Universities should apply their widening participation policies to the recruitment of vice-chancellors and consider administrative staff without academic backgrounds for the job, the registrar of the University of Exeter has said.
In a paper to be presented at a symposium on higher education leadership this week, David Allen asked why senior "civilian" university staff were barred from positions for which they are well qualified and suggested that some vice-chancellors do not understand key elements of business management.
He compared two employees: both in their early thirties, both holders of PhDs, one an executive officer to the vice-chancellor and the other a lecturer in physics.
"One is operating at the top of the office, providing briefings for ministerial visits, supporting the senior team and advising on policy. The other is establishing a research profile, teaching and carrying out routine administrative tasks. Which one is more likely to become a vice-chancellor?" Mr Allen asked. "Which is undertaking a more suitable preparation for senior management?"
Talented executive officers without an academic career should have a "route to the top", he concluded.
Although vice-chancellors with industry backgrounds - including Imperial College London's Sir Richard Sykes and Cardiff University's David Grant - have been recruited from outside the sector, no university registrar has made it to the top.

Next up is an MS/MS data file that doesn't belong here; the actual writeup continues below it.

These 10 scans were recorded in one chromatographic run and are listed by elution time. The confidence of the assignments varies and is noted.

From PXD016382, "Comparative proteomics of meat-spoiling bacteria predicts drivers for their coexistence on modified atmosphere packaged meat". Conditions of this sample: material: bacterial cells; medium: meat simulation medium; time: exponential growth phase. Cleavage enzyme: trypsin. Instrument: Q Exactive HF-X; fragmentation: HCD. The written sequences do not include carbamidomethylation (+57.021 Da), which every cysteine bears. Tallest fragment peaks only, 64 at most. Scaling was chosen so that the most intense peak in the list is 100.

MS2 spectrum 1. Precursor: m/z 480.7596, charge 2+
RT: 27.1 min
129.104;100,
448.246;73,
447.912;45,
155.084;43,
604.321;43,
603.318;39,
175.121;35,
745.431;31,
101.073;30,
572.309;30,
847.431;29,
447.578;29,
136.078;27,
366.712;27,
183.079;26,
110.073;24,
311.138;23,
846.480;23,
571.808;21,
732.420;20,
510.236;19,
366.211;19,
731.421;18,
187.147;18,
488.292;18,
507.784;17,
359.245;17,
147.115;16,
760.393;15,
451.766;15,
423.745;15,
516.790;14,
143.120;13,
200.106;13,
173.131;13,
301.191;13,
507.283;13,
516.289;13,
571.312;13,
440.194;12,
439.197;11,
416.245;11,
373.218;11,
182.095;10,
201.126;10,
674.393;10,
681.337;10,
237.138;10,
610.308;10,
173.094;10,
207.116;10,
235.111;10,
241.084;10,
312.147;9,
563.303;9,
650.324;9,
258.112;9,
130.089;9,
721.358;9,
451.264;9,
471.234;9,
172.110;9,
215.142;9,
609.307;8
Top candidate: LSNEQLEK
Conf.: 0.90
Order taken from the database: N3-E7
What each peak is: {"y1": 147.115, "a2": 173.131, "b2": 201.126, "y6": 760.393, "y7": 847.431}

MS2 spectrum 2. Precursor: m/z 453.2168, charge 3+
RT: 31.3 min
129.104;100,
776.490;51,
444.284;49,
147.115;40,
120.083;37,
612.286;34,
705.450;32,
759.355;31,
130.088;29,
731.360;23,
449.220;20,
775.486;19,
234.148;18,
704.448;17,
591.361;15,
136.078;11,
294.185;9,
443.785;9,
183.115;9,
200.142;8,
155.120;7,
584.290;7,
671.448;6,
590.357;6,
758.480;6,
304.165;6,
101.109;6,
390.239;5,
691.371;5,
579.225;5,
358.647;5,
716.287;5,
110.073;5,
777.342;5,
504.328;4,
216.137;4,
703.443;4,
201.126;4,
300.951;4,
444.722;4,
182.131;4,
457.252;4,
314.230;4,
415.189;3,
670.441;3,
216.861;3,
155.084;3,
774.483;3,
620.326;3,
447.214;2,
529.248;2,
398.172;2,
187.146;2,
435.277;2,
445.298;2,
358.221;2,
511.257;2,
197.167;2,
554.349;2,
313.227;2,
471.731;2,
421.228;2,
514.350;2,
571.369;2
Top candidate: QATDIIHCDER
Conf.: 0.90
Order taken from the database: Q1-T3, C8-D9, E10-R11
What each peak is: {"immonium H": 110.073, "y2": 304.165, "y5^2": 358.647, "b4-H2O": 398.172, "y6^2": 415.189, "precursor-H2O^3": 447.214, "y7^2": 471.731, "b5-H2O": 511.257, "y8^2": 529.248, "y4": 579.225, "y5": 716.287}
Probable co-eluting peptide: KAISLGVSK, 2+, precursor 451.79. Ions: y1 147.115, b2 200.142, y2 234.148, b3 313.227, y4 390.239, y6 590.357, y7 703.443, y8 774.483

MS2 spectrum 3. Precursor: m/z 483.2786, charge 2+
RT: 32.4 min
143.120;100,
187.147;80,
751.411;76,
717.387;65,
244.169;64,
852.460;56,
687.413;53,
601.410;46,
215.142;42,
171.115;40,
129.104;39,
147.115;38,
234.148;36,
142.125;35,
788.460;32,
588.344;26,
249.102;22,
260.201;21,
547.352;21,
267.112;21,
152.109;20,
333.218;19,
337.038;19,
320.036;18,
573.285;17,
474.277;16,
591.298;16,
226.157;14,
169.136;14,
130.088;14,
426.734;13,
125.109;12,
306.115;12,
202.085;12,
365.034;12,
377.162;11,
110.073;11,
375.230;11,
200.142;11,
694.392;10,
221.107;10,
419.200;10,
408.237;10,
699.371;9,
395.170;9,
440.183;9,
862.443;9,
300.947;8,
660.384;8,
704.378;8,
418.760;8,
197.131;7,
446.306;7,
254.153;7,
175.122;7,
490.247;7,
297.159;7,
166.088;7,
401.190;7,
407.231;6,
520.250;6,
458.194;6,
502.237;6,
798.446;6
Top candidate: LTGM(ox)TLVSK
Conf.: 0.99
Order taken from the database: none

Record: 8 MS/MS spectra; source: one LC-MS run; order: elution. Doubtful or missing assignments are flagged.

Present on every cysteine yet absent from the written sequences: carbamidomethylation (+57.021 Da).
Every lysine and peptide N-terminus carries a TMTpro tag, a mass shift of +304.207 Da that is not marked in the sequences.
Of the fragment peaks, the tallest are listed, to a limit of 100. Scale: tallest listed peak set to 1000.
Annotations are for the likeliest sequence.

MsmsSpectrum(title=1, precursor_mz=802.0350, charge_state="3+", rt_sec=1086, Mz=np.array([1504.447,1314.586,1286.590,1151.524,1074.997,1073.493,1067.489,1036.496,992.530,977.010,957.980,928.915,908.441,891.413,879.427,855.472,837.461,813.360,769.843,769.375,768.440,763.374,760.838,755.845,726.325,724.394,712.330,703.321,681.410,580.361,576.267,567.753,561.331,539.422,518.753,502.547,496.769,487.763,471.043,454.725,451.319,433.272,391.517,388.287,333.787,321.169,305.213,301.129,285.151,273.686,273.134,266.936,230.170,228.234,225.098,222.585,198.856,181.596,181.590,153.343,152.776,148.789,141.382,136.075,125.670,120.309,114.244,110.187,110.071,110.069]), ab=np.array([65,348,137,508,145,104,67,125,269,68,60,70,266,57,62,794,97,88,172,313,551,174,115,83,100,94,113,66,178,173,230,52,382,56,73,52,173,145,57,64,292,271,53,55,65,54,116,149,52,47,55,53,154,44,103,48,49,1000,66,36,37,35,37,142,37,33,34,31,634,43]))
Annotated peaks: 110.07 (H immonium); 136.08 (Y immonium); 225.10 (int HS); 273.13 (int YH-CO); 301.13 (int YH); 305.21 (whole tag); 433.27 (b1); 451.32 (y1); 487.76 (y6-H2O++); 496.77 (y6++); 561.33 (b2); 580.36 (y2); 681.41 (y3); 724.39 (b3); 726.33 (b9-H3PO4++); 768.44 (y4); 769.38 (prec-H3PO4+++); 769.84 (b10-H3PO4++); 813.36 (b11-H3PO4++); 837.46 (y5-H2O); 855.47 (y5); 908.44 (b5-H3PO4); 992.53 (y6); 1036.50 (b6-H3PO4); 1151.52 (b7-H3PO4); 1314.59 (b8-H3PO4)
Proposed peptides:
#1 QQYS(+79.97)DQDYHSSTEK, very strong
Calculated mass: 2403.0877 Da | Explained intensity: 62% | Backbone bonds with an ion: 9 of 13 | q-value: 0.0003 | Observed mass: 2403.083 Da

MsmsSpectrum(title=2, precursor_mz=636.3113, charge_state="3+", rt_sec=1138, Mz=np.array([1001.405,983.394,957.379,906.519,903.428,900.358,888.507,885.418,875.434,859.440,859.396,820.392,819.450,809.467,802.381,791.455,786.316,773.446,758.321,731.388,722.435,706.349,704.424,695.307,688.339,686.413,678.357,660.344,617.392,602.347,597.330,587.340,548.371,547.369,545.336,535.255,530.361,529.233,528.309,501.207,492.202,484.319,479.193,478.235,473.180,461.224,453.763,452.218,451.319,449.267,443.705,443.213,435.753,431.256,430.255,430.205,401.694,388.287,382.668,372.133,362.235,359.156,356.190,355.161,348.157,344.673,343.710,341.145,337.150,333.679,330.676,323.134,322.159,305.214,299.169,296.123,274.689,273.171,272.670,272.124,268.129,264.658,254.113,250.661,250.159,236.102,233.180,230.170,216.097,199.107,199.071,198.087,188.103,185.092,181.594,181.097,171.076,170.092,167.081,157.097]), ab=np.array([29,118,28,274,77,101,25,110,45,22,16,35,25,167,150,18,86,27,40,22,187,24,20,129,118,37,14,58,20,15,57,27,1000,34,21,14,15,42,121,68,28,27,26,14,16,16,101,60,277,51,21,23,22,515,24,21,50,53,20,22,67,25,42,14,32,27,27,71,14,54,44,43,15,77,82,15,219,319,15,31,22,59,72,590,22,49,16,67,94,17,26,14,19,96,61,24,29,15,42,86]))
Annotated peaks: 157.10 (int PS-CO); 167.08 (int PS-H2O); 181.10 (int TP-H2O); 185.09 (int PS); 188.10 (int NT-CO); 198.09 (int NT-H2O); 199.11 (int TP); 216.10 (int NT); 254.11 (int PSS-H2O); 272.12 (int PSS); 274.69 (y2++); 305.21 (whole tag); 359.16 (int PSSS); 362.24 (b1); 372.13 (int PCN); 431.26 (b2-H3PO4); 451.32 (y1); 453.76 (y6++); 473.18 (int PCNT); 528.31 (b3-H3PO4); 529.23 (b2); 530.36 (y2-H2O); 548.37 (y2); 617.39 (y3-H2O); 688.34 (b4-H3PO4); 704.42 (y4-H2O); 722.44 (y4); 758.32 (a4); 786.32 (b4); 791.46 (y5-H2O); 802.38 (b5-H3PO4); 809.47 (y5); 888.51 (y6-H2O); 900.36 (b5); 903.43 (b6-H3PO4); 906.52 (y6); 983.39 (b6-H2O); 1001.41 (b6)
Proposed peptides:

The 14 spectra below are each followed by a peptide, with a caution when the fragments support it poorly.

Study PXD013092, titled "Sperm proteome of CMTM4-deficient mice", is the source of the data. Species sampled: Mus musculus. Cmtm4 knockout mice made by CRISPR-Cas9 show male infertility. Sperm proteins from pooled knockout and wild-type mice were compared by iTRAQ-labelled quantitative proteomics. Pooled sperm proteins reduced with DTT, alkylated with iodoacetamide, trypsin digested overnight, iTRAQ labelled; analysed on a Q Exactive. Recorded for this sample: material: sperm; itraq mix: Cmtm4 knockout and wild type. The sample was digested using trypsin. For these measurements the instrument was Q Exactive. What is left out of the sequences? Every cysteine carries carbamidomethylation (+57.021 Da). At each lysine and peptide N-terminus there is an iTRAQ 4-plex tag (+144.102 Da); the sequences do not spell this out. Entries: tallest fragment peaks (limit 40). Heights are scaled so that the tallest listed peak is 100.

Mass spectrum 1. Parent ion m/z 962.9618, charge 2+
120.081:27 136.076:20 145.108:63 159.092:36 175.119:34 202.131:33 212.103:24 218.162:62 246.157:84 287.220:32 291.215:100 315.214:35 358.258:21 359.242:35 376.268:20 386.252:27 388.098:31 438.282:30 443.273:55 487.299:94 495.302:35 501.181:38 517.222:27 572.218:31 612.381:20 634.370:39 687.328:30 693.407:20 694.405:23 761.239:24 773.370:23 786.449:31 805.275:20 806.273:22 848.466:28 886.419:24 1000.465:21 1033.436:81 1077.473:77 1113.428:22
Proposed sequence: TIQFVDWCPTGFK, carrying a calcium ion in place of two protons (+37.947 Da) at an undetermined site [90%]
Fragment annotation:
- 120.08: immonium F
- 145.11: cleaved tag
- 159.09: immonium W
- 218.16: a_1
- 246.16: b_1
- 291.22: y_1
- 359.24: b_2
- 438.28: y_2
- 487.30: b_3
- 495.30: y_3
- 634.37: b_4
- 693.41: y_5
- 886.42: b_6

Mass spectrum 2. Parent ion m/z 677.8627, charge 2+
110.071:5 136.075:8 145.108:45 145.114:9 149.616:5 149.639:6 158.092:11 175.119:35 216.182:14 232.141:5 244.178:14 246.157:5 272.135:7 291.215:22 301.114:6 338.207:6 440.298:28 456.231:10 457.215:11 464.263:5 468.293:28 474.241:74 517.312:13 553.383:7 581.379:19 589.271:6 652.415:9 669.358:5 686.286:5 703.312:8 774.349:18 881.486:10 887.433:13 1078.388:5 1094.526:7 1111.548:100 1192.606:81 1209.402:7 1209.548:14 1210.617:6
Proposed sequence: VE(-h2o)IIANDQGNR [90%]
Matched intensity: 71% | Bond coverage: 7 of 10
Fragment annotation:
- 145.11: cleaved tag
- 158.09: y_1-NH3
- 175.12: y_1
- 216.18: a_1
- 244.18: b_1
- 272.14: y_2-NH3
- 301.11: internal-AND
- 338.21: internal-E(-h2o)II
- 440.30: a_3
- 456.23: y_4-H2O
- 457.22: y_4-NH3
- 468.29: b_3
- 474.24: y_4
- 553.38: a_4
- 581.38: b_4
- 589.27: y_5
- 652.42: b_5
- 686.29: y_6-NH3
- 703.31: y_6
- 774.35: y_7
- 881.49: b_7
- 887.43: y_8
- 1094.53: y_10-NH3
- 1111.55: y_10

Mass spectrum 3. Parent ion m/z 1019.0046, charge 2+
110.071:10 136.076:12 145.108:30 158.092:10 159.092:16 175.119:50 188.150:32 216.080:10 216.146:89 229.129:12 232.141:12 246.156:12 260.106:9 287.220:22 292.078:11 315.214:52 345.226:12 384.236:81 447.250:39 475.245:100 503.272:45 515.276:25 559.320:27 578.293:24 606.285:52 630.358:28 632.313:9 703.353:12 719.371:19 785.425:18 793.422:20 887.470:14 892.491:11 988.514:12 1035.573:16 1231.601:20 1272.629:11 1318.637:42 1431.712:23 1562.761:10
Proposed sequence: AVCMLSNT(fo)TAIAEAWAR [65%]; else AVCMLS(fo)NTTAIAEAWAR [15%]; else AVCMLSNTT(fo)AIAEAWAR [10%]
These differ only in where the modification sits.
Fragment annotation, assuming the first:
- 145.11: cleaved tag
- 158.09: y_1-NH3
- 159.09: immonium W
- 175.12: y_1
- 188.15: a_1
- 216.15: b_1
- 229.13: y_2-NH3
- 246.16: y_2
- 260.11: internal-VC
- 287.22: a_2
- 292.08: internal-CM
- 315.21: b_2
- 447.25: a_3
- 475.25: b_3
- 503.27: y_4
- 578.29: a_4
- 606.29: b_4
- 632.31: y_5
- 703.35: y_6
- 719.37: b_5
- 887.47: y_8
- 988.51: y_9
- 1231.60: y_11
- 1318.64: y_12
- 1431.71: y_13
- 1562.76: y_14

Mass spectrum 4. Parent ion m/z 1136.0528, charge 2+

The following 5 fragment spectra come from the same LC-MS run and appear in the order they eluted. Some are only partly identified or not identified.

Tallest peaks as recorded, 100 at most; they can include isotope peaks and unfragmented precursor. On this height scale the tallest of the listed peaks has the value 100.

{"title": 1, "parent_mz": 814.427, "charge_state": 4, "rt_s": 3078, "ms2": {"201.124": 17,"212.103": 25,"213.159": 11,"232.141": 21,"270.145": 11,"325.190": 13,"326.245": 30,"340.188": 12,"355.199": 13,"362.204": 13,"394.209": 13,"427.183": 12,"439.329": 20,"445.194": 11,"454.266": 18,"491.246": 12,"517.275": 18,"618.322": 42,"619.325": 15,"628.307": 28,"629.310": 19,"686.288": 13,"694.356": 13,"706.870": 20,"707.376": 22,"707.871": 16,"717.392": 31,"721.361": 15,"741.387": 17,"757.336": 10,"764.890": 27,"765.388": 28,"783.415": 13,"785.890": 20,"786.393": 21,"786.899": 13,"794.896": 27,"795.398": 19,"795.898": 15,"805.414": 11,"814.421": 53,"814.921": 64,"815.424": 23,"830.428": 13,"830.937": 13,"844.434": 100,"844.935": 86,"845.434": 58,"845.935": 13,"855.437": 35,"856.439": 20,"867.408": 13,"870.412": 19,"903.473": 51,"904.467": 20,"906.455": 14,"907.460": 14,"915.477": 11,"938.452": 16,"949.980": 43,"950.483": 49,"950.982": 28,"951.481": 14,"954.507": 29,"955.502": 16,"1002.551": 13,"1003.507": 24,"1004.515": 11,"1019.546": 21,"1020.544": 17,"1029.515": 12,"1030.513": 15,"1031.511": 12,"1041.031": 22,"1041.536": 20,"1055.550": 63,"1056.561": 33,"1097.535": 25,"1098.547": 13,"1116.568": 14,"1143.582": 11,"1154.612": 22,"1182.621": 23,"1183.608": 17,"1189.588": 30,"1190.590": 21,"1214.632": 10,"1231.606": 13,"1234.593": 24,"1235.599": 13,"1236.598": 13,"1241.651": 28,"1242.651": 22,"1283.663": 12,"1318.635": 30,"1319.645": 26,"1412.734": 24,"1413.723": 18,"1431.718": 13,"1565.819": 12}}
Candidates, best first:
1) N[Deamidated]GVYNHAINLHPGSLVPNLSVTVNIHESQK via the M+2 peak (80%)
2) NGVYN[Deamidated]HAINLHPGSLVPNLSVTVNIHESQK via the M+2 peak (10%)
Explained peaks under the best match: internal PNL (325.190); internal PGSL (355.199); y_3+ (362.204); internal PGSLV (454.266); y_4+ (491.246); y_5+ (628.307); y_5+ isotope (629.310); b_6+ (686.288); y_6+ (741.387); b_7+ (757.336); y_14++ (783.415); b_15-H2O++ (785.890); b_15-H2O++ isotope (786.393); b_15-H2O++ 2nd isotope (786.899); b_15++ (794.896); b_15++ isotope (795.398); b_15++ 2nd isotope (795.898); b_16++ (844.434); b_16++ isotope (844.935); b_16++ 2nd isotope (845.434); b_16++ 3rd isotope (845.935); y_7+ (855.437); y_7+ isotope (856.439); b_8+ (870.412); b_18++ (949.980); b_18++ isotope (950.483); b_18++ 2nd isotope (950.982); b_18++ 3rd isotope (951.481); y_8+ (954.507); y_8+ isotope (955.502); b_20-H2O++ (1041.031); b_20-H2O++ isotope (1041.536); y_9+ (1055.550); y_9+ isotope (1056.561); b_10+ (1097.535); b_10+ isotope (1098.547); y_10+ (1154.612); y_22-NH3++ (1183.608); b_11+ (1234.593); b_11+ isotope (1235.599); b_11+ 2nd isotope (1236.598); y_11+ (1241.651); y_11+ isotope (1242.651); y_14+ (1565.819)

Mr Allen asked whether the academic pool of potential candidates was large enough to serve the sector.
Of the 132 members of Universities UK, on average 22 are seeking a new leader in any one year from a pool of about 350 deputy vice-chancellors and pro vice-chancellors, he estimated. This means that at any one time, these staff have a 20 to 25 per cent chance of succeeding.
"The question is whether (this pool) is wide and deep enough to sustain high-quality vice-chancellor appointments in a world where universities are increasingly operating as businesses."
As universities become more complex, vice-chancellors will need greater expertise in financial management and business planning, Mr Allen said. "For how long will it be an acceptable risk for governing bodies effectively to have the CEO unable to engage at a professional level in relation to major areas of business and policy such as joint ventures, asset management and major project management?" he asked.
David Fletcher, secretary of the Committee of University Chairmen, said: "Governing bodies are highly committed to equality and diversity and are keen to consider as wide a pool of candidates as possible. In my experience, the difficulty is that few such candidates from outside the academic field come forward or are identified."